What follows is a sample of a literacy narrative such as my students are being asked to write for the LitNarr assignment in the Fall 2015 term at Oklahoma State University. It conforms partially to the content guidelines expressed on the LitNarr assignment sheet for that term (the article read for it differs from those available to students), and it adheres to the length requirements, although the formatting will necessarily differ due to the different medium of presentation. How the medium influences reading is something well worth considering as a classroom discussion, particularly for those students who are going into particularly writing- or design-intensive fields.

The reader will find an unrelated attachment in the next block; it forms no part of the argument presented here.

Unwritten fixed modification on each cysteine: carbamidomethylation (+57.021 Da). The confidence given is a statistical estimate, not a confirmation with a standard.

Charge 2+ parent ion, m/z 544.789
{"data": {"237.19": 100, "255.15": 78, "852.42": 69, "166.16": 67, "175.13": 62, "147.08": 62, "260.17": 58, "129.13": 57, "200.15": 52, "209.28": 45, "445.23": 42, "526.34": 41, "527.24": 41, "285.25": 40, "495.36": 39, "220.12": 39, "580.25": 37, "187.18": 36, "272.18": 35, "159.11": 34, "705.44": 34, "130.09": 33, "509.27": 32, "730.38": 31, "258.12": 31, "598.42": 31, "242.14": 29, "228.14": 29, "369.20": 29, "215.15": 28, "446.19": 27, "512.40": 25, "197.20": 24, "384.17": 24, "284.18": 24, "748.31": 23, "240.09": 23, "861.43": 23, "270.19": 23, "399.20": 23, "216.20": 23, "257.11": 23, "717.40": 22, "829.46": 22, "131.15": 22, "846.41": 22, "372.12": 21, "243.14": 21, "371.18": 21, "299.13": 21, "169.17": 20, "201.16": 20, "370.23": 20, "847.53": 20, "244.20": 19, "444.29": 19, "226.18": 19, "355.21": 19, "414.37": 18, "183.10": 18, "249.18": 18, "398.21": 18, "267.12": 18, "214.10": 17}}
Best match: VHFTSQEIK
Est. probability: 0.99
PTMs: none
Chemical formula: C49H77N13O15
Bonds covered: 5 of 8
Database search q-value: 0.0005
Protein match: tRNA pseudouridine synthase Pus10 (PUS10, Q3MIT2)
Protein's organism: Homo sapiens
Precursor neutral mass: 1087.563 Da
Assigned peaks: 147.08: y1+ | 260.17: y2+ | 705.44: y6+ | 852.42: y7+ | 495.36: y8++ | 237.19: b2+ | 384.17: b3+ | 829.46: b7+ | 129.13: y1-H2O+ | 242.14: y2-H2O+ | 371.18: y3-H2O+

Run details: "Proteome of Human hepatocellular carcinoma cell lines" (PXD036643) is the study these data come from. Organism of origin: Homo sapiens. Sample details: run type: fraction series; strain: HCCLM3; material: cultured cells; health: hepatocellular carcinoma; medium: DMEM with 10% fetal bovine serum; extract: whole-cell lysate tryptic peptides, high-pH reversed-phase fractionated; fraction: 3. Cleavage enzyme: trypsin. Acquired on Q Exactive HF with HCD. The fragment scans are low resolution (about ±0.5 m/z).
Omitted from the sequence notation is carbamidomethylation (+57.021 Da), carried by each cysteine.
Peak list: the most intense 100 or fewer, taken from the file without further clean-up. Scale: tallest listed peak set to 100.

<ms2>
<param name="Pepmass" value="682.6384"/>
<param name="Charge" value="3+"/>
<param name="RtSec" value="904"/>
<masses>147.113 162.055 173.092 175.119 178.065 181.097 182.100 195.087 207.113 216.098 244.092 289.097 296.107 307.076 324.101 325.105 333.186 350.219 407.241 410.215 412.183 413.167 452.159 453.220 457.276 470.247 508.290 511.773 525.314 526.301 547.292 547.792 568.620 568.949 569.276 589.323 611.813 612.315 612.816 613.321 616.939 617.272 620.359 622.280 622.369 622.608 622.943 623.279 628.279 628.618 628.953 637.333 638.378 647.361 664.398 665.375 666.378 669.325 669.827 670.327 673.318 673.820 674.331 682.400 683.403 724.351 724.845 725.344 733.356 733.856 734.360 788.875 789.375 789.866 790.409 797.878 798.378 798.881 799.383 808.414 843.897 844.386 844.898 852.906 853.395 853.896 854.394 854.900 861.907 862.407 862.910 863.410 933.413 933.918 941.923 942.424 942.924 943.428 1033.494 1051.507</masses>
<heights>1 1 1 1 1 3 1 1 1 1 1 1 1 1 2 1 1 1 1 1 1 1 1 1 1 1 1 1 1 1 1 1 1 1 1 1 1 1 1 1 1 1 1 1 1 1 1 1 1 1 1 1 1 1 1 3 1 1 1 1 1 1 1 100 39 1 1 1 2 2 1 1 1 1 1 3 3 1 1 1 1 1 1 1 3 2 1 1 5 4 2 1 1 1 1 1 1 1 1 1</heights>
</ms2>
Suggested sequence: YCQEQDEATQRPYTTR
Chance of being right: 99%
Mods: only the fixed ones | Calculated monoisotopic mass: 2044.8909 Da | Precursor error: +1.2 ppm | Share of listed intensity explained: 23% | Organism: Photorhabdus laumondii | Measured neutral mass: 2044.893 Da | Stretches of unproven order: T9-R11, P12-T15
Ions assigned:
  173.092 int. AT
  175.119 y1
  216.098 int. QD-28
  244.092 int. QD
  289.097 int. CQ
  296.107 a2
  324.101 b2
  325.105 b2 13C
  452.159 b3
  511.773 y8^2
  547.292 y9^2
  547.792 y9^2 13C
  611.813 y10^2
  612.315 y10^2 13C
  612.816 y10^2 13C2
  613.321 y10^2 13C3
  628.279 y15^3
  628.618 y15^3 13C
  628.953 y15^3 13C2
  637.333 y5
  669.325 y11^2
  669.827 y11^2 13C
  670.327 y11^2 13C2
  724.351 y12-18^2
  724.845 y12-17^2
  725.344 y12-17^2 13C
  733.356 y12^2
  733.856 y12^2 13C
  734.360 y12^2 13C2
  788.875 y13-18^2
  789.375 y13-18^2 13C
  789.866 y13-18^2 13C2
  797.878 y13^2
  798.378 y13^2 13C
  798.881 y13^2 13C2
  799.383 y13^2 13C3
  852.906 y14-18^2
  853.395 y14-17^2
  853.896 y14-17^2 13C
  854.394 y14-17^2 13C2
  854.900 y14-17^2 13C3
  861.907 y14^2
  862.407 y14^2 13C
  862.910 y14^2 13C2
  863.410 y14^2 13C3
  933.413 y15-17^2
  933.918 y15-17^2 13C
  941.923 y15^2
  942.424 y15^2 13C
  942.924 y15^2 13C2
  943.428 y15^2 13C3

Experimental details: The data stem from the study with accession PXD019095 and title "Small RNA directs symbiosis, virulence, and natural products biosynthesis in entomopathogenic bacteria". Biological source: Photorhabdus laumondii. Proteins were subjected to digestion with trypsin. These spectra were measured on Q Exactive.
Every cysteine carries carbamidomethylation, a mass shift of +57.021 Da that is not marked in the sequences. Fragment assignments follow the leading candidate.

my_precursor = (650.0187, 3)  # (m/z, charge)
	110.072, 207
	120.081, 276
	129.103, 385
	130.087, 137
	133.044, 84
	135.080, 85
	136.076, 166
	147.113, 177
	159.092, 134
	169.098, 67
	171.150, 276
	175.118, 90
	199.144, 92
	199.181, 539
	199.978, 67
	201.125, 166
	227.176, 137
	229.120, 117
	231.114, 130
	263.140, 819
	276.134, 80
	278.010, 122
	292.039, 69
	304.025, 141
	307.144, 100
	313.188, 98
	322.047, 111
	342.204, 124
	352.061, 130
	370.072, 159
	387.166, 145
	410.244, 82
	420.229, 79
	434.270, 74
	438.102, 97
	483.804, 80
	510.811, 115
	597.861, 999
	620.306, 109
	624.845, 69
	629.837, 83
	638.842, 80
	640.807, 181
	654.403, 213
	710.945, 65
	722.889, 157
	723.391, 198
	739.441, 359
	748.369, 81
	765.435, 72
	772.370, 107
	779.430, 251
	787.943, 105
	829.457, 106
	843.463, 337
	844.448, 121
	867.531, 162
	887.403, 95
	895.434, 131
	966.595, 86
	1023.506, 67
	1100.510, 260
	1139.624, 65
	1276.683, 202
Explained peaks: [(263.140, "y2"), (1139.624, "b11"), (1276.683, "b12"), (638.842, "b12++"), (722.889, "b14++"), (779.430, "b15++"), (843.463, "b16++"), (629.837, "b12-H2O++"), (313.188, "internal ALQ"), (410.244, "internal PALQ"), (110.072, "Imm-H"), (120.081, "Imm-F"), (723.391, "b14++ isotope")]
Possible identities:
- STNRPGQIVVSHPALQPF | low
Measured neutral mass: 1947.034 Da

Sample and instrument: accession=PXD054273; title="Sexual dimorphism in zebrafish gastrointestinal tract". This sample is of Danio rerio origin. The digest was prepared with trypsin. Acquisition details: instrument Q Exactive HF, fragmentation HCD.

I hold multiple degrees in English. I teach writing and literature, and I work as a freelance writer, drafting reading guides to popular works of fiction and distilling the reports of others into easily digestible forms. It is therefore to be expected that I do and have done quite a bit of reading. What is perhaps less to be expected is that I have no recollection of learning how to read. I do not recall being taught the names and sounds of letters; I recall school lessons treating them, certainly, but I also recall thinking that I already knew what was being taught in them, and more besides. Indeed, I do not recall a time when I could not read and when I did not read, and I do not recall struggling with reading. It is, for me, a habit trained through many repetitions into a reflex, something that occurs for me as easily as breathing, as the blinking of my eyes, or the beating of my heart. Reading is not a thing I do anymore; it is a thing that happens for me, and I make such a comment not out of hubris but as a simple statement of how things are.